Everything You Need to Know About Black Ice

Black ice is thin, transparent, and requires extra vigilance on winter roads.
Written by Bellina Gaskey
Reviewed by Carrie Adkins
Black ice is a thin layer of near-transparent ice that forms when melted snow freezes overnight and poses a serious threat to drivers and pedestrians each winter. Gear up with snow tires, drive slow, and keep your steering wheel straight to navigate black ice on the road.
As you prepare to trek and drive through winter weather, it’s a good idea to perform general maintenance on your car—and review your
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policy to make sure you’re ready for the unexpected.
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Here’s everything you need to know about black ice, how it forms, and how to deal with it on the road.

What is black ice?

Black ice is a thin, transparent layer of ice that catches many drivers unaware on winter roads each year. It’s actually clear, but it looks black since you usually just see the asphalt of the road beneath.
You’ll typically encounter black ice—also known as "glaze"—in shaded areas of roads and bridges. It’s particularly prevalent in the early morning and late night, when temperatures are coldest and fewer cars have hit the road.

How does black ice form?

Black ice forms during temperature fluctuations. Water (from rain or snow) sitting on the road crystallizes quickly when the temperature drops from above freezing to below freezing. It can happen in a couple of different circumstances:
  • Rain falls in below-freezing conditions and turns directly into black ice
  • Snow or ice melts during the day and re-freezes at night, creating black ice

Why is black ice dangerous?

Black ice is so dangerous because it’s transparent. Since you can’t see it while you’re driving, you’re less likely to slow down in advance. But once you reach the ice, it’s easy to spin out of control.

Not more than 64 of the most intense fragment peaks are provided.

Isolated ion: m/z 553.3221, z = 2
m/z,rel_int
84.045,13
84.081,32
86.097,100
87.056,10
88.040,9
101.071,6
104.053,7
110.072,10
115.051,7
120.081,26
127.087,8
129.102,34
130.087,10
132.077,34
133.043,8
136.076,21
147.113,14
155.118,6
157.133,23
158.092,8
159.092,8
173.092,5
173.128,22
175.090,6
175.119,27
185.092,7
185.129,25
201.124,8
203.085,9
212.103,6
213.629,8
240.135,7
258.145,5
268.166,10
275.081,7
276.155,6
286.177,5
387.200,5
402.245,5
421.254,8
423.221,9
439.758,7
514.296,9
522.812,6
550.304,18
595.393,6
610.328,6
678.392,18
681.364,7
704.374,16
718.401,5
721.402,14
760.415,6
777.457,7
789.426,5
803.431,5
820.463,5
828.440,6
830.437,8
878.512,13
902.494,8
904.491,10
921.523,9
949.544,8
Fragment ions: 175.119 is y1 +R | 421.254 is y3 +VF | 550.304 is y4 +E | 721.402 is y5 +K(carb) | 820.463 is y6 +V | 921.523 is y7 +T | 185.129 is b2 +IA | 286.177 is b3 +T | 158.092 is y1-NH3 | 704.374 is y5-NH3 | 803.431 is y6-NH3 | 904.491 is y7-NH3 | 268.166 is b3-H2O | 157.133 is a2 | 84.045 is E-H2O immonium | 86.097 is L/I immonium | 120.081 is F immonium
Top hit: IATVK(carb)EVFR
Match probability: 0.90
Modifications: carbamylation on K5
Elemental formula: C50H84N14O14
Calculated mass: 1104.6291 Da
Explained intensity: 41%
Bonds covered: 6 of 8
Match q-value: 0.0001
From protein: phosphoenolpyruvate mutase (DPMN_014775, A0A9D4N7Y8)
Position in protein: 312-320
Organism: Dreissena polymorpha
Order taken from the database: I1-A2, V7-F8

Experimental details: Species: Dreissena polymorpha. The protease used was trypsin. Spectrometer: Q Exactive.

Black ice has been responsible for many multi-car pile-ups on main roads, treacherous accidents on bridges, and pedestrian injuries.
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Black ice tips for winter driving

Get winter tires

Equipping your vehicle with winter tires at the start of the cold season will help you be prepared for icy roads. Winter tires are crafted with softer rubber and diagonal treads that allow better traction on ice and snow.
If you live somewhere that regularly experiences temperatures below 40 degrees, winter tires are a good idea.

Drive slowly

Even with winter tires, driving slowly is the best way to avoid sliding on black ice. Approach all turns with caution and leave extra time to get to your destination so you won’t need to rush.

Don’t panic

If you do hit a patch of black ice and feel your car sliding out of control, try to stay calm. Here’s what to do:
  • Do not slam on the brakes
  • Keep the steering wheel straight to minimize sliding
  • Let the car start slowing down on its own
  • Tap or pump the brakes—anti-lock brakes (ABS) should help with this

Get winter roadside assistance

Black ice isn’t the only thing to worry about when driving in winter. From getting stuck in a snowbank to losing your way in low visibility conditions to your engine failing to start, the winter can be tough!
With roadside assistance from
in your pocket, you’ll never have to worry about being stranded again. Jerry partners with Urgently to provide up to 10 miles of towing, battery jumpstarts, lockout services, key replacement, and more for just $50 per year.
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What is black ice?

Black ice is a thin layer of transparent ice that forms when roads are wet and the temperature dips below freezing. Its molecular structure is different from "normal" ice, making it harder to see.

Why is black ice so dangerous?

Black ice is invisible from most angles. Drivers who approach it at full speed are at a high risk of a serious accident.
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